Queen Victoria Biography POSITIVE THINGS
Queen Victoria Biography
Short Biography of Queen Victoria (1819 –1901)
Queen Victoria was born 24 May 1819. She was the granddaughter of George III, and her father, Edward was fourth in line to the throne. But when the prince of Wales died early, his brothers sought to get married and maintain the line of succession.
Edward married Princess Victoria from Germany, and the couple had just one child, Alexandrina Victoria, who was born at Kensington Palace in 1819. As a young girl, Victoria’s father died, followed six days later by King George III. The throne then passed to King William IV, but, he too died early. This left Victoria to be crowned at the age of 18, in June 1837. Queen Victoria was to reign until her death on 22nd January 1901.
Queen Victoria and Nineteenth-Century Britain
The 19th Century was a time of unprecedented expansion for Britain in term of both of industry and Empire. Although her popularity ebbed and flowed during her reign, towards the end of her crown, she had become a symbol of British imperialism and pride.
The Victorian period also witnessed great advances in science and technology. It became known as the steam age, enabling people to easily travel throughout the UK and the World.
Queen Victoria was emblematic of this period. She was an enthusiastic supporter of the British Empire. She celebrated at Lord Kitchener’s victory in the Sudan; she supported British involvement in the Boer War. She was also happy to preside over the expansion of the British Empire, which was to stretch across the globe. In 1877 Queen Victoria was made Empress of India, in a move instigated by the imperialist Disraeli. Famously, at the end of the Victorian period, people could say ‘the sun never set on the British Empire.’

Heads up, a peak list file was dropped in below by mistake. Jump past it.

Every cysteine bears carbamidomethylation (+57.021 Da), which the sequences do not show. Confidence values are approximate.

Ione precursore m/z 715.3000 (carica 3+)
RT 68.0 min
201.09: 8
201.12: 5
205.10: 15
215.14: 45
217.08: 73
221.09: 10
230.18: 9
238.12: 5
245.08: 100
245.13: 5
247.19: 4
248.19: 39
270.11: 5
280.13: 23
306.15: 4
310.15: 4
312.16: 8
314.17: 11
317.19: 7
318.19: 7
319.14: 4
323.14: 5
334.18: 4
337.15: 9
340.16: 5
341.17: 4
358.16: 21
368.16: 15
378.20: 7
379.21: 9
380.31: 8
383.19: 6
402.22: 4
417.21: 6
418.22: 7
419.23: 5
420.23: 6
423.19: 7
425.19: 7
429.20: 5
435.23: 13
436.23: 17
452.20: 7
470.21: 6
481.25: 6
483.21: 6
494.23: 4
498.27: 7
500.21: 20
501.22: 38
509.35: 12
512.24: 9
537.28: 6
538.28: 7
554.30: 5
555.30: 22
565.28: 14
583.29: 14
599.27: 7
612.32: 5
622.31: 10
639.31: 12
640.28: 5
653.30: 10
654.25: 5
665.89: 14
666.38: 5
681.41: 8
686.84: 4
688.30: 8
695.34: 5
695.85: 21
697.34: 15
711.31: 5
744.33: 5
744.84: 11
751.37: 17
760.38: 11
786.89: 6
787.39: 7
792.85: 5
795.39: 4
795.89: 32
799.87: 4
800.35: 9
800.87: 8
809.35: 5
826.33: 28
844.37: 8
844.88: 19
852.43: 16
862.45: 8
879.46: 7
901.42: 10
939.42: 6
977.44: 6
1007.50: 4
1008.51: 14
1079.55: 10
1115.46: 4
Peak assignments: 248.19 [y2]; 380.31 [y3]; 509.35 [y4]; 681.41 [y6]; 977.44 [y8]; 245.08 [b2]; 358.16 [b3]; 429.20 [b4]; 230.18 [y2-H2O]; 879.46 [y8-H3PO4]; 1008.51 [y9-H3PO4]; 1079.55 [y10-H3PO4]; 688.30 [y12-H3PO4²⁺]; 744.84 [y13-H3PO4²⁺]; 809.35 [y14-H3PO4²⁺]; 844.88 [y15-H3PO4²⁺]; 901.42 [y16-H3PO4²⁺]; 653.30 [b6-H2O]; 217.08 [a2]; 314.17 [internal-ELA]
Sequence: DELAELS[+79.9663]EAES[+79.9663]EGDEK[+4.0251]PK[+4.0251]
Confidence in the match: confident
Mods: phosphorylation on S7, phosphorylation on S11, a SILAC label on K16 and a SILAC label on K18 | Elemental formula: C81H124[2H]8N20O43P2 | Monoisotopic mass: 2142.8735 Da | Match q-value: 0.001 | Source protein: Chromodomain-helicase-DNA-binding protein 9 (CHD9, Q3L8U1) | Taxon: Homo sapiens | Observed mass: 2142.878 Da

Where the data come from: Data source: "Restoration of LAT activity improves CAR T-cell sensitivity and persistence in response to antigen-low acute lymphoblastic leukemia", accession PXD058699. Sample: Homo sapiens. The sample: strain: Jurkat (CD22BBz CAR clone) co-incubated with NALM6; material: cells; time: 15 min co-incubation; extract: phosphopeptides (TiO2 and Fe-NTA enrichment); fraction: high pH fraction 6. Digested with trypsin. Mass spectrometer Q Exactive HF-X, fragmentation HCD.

Queen Victoria was conservative in her politics and social views. This led to an unfortunate episode. When she saw a servant who appeared to be pregnant, Victoria claimed she was having an affair. The Queen actually made her take a test to prove she was a virgin. The test was positive and the growth in her stomach was actually a form of cancer; a few months later the servant died, and Queen Victoria suffered a decline in her popularity as a result of this episode.
In the early part of her reign, she became a close friend and confident of the Prime Minister, Lord Melbourne. She spent many hours talking to him and relied on his political advice. Lord Melbourne was a Whig, with conservative attitudes. He tried to shield Queen Victoria from the extreme poverty that was endemic in parts of the UK.
Queen Victoria was also highly devoted to her husband, Prince Albert; together they had nine children. When Prince Albert died in 1861, at the age of 41, Queen Victoria went into deep mourning and struggled to overcome this loss. She became reclusive and was reluctant to appear in public. Parliament and Benjamin Disraeli had to use all their persuasive power to get her to open parliament in 1866 and 1867. Her hiding from the public led to a decline in popularity. However, by the end of her reign, her popularity was restored. This was partly due to the rise of Great Britain as the leading superpower of the era.
For various reasons, several attempts were made on the life of Queen Victoria. These were mostly between 1840 and 1882. She was always unharmed, but her courageous attitude helped to endear her to the public.